Solution: In our view, it all comes down to hours of practice. The more hours you practice HCD, the better you get at it. Empathy and creativity are like muscles. You need to exercise them in order to get stronger. Hence, HCD training is just the start of your journey. So ambitious learners need to be able to follow a learning and practicing journey. This is where HCD professionals come in; they can offer coaching on the job. This could be done remotely , but even better would be coaching in the field. Proportion Global is a community of HCD professionals in over 26 countries in the global south; we see this coaching offering as a big opportunity that can make a big impact on learners.
Challenge #2: High turnover of staff
The second challenge is the high turnover in staff, especially in the development sector. When a group of people are trained to use HCD and they are very enthusiastic about it, it is very encouraging and suggests that the organization will make greater use of HCD. However, once employees with his knowledge leave the organization, there is the risk of the knowledge being lost. A senior manager might be replaced by someone who is not (yet) convinced by HCD and he or she might cut all HCD activities. This can be extremely disheartening for HCD-skilled staff members as well as the trainers, as it can seem that all the work to embrace and use HCD in their work was wasted.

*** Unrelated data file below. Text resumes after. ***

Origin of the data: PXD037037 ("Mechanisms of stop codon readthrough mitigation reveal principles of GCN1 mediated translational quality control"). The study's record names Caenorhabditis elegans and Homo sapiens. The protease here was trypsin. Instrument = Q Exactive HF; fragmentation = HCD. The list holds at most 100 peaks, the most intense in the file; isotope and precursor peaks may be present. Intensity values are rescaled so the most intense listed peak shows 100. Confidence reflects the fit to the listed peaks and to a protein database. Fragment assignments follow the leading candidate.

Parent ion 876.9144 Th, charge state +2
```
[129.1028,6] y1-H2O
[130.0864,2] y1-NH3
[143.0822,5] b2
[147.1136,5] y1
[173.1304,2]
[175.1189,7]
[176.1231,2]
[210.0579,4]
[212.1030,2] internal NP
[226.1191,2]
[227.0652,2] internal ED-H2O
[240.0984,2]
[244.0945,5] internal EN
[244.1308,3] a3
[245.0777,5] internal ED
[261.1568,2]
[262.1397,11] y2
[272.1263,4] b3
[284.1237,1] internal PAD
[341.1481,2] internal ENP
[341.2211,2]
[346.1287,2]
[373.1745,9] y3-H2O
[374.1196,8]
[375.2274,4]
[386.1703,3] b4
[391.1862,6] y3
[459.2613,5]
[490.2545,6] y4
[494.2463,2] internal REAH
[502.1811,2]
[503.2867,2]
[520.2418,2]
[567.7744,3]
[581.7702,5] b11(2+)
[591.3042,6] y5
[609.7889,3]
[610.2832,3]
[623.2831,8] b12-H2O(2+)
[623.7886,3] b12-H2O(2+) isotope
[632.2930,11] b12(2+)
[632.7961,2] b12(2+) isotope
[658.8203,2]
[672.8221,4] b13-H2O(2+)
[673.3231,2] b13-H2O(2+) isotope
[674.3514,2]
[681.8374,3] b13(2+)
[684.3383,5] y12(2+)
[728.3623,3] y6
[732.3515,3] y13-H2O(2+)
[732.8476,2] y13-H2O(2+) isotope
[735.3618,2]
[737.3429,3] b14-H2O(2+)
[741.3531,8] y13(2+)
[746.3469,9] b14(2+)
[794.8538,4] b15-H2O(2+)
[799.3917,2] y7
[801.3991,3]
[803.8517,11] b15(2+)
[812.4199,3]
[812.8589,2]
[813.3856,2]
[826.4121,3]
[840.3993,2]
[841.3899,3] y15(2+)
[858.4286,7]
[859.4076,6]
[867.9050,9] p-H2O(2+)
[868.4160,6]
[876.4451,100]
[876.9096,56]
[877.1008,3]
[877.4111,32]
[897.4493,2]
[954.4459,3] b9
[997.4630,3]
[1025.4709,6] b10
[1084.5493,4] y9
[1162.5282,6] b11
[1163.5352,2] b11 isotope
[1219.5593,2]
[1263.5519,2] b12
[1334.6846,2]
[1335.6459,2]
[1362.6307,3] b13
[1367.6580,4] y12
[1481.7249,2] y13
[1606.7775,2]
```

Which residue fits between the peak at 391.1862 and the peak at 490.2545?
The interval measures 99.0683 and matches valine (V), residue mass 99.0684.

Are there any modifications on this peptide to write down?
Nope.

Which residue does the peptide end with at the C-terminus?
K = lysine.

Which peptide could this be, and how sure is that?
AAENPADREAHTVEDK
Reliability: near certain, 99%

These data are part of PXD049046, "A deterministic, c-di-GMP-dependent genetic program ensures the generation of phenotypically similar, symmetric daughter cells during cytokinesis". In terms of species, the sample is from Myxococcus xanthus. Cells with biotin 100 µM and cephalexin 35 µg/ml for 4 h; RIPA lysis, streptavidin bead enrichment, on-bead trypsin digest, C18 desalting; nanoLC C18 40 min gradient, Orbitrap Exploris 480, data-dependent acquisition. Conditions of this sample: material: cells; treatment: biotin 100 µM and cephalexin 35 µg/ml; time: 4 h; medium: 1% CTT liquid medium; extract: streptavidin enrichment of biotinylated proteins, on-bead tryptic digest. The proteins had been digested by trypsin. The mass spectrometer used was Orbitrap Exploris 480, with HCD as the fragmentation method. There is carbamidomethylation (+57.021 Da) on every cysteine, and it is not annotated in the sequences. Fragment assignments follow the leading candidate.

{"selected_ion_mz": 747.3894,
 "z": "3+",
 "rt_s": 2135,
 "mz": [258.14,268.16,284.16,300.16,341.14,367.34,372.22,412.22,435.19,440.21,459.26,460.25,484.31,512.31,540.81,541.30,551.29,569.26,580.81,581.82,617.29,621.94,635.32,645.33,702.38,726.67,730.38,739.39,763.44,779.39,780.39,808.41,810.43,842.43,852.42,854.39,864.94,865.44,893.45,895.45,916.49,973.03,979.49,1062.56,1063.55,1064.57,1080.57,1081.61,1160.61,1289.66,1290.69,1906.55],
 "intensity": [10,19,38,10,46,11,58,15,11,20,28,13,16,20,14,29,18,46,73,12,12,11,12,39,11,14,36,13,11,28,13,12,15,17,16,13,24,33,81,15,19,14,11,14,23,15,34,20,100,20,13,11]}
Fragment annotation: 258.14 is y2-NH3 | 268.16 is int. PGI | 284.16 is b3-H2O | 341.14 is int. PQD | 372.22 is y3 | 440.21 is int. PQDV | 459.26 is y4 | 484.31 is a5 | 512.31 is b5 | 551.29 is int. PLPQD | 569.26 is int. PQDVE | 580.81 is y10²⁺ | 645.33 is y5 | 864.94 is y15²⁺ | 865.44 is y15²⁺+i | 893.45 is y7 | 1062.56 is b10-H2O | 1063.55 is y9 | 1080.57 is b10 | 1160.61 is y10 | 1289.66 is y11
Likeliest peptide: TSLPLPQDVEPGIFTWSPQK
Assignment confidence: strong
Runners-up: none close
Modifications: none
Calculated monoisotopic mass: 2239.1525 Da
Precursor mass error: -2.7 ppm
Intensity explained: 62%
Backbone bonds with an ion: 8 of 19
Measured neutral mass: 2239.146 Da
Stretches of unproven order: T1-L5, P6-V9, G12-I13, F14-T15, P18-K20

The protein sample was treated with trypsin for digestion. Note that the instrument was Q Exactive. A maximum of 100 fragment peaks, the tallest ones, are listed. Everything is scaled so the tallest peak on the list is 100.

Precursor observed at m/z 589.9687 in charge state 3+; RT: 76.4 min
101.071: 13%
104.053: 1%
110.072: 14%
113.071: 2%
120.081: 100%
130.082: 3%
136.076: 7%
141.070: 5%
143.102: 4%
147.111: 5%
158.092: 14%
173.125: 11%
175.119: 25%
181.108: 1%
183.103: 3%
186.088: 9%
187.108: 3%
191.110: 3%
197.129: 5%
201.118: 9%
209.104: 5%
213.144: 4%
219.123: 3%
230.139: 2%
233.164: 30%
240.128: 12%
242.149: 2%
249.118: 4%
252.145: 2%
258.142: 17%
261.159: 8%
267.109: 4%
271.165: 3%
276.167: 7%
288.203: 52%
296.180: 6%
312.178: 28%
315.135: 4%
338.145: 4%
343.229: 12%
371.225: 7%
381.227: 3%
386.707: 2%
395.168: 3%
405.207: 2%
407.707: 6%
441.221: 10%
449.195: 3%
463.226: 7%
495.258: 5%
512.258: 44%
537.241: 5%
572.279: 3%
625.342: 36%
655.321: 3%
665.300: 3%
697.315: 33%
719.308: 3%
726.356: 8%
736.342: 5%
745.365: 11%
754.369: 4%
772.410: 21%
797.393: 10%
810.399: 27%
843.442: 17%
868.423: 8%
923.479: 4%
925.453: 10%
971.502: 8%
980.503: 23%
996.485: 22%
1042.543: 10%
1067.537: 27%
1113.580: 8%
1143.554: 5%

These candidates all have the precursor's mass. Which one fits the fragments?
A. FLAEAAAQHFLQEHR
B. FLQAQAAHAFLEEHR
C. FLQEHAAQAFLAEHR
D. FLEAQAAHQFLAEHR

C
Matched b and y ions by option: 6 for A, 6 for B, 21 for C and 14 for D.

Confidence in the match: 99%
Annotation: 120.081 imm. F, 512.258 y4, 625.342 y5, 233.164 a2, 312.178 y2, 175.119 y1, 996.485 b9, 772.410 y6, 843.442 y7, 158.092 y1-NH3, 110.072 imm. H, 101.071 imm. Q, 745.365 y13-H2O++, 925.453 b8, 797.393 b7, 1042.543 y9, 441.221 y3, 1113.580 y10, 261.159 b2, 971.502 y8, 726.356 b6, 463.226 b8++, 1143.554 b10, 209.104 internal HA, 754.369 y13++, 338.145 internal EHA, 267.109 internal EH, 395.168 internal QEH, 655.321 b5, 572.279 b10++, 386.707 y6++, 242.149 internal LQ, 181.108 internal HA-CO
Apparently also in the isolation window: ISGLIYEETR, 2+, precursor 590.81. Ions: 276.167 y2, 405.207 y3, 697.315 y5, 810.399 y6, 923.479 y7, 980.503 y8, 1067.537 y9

Solution: Let’s adapt our mindset in which people moving around is a wasted effort. If people are changing jobs or employers, it actually contributes to organically spreading the HCD methodology. A smart thing we can do as a community of practitioners is to make more visible those who are HCD practitioners and are eager to learn, by uniting them in an online community. It will become easy to see who your partners in crime are within your organization. People might leave your organization, but they are entering somewhere else. So it’s possible that new HCD-minded people will join your organization. So through an online community, we can actually keep track of individuals as HCD champions rather than keeping track of departments or organizations. By being able to identify the HCD champions, you can pull towards each other, instead of pushing people.
Challenge #3: Senior decision makers might not see the value of HCD yet